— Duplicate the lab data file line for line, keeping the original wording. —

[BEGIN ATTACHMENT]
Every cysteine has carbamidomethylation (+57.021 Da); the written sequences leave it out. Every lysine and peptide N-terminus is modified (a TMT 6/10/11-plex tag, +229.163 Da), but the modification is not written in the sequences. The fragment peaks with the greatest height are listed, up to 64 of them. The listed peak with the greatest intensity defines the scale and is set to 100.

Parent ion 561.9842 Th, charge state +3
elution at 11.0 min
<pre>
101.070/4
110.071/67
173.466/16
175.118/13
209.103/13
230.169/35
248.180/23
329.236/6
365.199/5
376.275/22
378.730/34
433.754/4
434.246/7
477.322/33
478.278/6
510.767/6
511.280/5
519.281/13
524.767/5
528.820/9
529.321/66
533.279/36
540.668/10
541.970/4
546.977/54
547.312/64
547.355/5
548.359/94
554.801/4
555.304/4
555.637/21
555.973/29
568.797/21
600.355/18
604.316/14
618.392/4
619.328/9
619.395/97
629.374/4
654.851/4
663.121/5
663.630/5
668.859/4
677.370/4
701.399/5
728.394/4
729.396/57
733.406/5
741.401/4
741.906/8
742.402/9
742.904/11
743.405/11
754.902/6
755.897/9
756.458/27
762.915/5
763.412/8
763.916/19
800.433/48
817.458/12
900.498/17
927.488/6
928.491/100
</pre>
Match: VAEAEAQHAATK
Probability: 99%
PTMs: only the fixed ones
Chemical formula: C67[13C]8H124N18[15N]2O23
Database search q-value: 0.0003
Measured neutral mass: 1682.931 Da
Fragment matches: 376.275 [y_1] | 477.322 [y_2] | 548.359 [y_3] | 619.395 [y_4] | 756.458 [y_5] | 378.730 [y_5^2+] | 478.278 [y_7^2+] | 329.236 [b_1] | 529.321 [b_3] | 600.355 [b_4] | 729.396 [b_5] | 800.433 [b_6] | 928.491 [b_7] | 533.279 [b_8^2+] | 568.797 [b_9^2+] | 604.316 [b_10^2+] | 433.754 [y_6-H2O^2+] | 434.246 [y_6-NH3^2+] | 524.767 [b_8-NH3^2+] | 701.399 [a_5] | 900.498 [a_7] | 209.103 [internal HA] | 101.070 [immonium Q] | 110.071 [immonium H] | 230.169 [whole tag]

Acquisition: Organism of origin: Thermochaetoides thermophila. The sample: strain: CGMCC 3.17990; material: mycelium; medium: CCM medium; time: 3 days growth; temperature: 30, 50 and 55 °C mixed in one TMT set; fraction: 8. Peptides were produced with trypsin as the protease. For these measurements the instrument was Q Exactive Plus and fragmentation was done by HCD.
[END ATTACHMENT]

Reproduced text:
Every cysteine has carbamidomethylation (+57.021 Da); the written sequences leave it out. Every lysine and peptide N-terminus is modified (a TMT 6/10/11-plex tag, +229.163 Da), but the modification is not written in the sequences. The fragment peaks with the greatest height are listed, up to 64 of them. The listed peak with the greatest intensity defines the scale and is set to 100.

Parent ion 561.9842 Th, charge state +3
elution at 11.0 min
<pre>
101.070/4
110.071/67
173.466/16
175.118/13
209.103/13
230.169/35
248.180/23
329.236/6
365.199/5
376.275/22
378.730/34
433.754/4
434.246/7
477.322/33
478.278/6
510.767/6
511.280/5
519.281/13
524.767/5
528.820/9
529.321/66
533.279/36
540.668/10
541.970/4
546.977/54
547.312/64
547.355/5
548.359/94
554.801/4
555.304/4
555.637/21
555.973/29
568.797/21
600.355/18
604.316/14
618.392/4
619.328/9
619.395/97
629.374/4
654.851/4
663.121/5
663.630/5
668.859/4
677.370/4
701.399/5
728.394/4
729.396/57
733.406/5
741.401/4
741.906/8
742.402/9
742.904/11
743.405/11
754.902/6
755.897/9
756.458/27
762.915/5
763.412/8
763.916/19
800.433/48
817.458/12
900.498/17
927.488/6
928.491/100
</pre>
Match: VAEAEAQHAATK
Probability: 99%
PTMs: only the fixed ones
Chemical formula: C67[13C]8H124N18[15N]2O23
Database search q-value: 0.0003
Measured neutral mass: 1682.931 Da
Fragment matches: 376.275 [y_1] | 477.322 [y_2] | 548.359 [y_3] | 619.395 [y_4] | 756.458 [y_5] | 378.730 [y_5^2+] | 478.278 [y_7^2+] | 329.236 [b_1] | 529.321 [b_3] | 600.355 [b_4] | 729.396 [b_5] | 800.433 [b_6] | 928.491 [b_7] | 533.279 [b_8^2+] | 568.797 [b_9^2+] | 604.316 [b_10^2+] | 433.754 [y_6-H2O^2+] | 434.246 [y_6-NH3^2+] | 524.767 [b_8-NH3^2+] | 701.399 [a_5] | 900.498 [a_7] | 209.103 [internal HA] | 101.070 [immonium Q] | 110.071 [immonium H] | 230.169 [whole tag]

Acquisition: Organism of origin: Thermochaetoides thermophila. The sample: strain: CGMCC 3.17990; material: mycelium; medium: CCM medium; time: 3 days growth; temperature: 30, 50 and 55 °C mixed in one TMT set; fraction: 8. Peptides were produced with trypsin as the protease. For these measurements the instrument was Q Exactive Plus and fragmentation was done by HCD.